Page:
What is life coaching?

15th November 2018

If you’re reading this, chances are you’ve heard the term ‘life coach’. We recognise there’s also a possibility that you aren’t quite sure exactly what it means. At its most basic, life coaching is a collaborative, non-directive conversation between coach and client that can bring about profound change through questions, reflection, choices and new behaviours. Through this process, clients are empowered to make courageous decisions about their life, relationships and work.

But how did this profession come to be, how has it changed, and what is life coaching as we know it today?

Life Coaching – Early Days

Life coaching is a powerful process that has roots in performance coaching, specifically helping elite athletes and business leaders to sharpen and increase their levels of functioning. At its outset, performance coaching aimed to differentiate itself from therapy and counselling by focusing on the client’s present experience and his or her future aspirations. It largely focused on goal setting and action planning, mostly utilising a model called GROW (Goal, Reality, Options, Will (or Way Forward) as its primary coaching framework.

Life coaching eventually moved beyond corporate and athletic settings to help people create a more fulfilled life by envisioning and achieving their personal and professional goals. Today’s life coaches may focus on specific topics such as confidence, health, parenting, or dating, or may work broadly across numerous subject areas, depending upon the needs of the client and the skills of the coach.

Life Coaching – Breaking Free From Rigidity

Perhaps most importantly, life coaching has moved far and away from being a one-model-fits-all method. When coaching first set up shop, simple-to-use models such as the aforementioned GROW and SMART goal setting, defined coaching and conversations took on a process-like quality.

Here’s the thing though, people aren’t processes!

We are human beings and as human beings we are all trying to make sense of our life in some way. We bring with us a complex and unpredictable mix of thoughts, feelings, habits, beliefs, values, assumptions and instincts.

This approach, the humanistic, person-centred kind that focuses on the individual and their world view, has become much more commonplace in recent years, and the coaching profession has evolved with it. The practice now offers a rich and varied approach for supporting individuals and groups to find their way to the outcomes and change they want. Its pragmatic use of theoretical frameworks, models and change approaches gives it the greatest flexibility for helping the client achieve their desired outcomes.

And it continues to evolve.

Transformational Coaching – The Animas Approach

Take transformational coaching as but one example. Transformational coaching is a relatively new, more expansive approach to life coaching, and aims to go beyond simple goal attainment to a ‘deeper realm’ by shifting the way clients view themselves, as well as other people and the environment around them. With transformational coaching, the coach helps the client to explore the underlying assumptions, beliefs, values, expectations, and attitudes that shape their experience of themselves, their world and the people that inhabit it. Although this transformation begins, as with life coaching, with the client bringing specific challenges, issues or aspirations to the table, rather than focusing purely on resolving or achieving those, transformational coaching seeks to also explore what is at the heart of them; the meaning behind them.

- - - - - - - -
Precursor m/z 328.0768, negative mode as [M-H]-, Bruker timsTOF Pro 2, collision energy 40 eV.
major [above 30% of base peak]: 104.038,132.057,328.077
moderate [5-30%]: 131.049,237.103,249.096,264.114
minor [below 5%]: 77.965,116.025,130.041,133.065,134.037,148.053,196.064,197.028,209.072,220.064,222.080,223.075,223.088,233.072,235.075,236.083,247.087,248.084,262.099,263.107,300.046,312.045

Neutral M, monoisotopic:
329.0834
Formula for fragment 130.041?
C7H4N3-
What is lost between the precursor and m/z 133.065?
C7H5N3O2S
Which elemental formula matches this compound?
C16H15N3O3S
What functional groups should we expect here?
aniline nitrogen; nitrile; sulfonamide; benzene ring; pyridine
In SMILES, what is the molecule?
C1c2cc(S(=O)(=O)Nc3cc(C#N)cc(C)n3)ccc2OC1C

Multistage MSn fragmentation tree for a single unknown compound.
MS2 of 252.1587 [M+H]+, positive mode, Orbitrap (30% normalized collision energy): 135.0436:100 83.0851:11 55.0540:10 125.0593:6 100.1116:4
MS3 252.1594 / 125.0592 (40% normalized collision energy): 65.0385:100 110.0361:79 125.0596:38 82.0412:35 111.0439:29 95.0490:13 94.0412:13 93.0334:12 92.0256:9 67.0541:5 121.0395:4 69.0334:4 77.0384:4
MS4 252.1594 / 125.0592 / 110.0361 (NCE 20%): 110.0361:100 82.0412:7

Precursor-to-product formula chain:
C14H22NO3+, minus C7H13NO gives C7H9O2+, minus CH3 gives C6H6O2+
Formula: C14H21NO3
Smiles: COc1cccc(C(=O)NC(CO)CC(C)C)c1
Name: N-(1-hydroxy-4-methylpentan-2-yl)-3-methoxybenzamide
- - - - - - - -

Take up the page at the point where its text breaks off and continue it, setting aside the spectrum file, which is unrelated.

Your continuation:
Transformational coaching, as pioneered by Animas Centre for Coaching,, is multi-disciplinary, having roots in traditional coaching models and techniques, but also utilising learnings and techniques drawn from neuroscience, psychotherapy, philosophy and psychology, to enable and sustain transformation.

Ultimately, transformational coaching encourages its coaches to rely on themselves as human beings in a relationship of curiosity with another, which allows them to coach at this deeper level. The change that transformational coaching brings about can be longer-lasting and further-reaching than with more performance-driven coaching, and indeed with traditional life coaching.

Of course, life coaching takes many different forms and coaches vary greatly in how they work, who they work with, and the sorts of approaches, issues and areas they might specialise in. Regardless of the particular styles and methods a coach uses, the possible applications of life coaching are countless, and the core principles and qualities of life coaching make it uniquely powerful as a tool for inquiry and change.

We hope you enjoyed this article and found it useful! If it has piqued your interest and you would like to find out more about transformational coaching, we’d love to meet you at one of our free introductory days!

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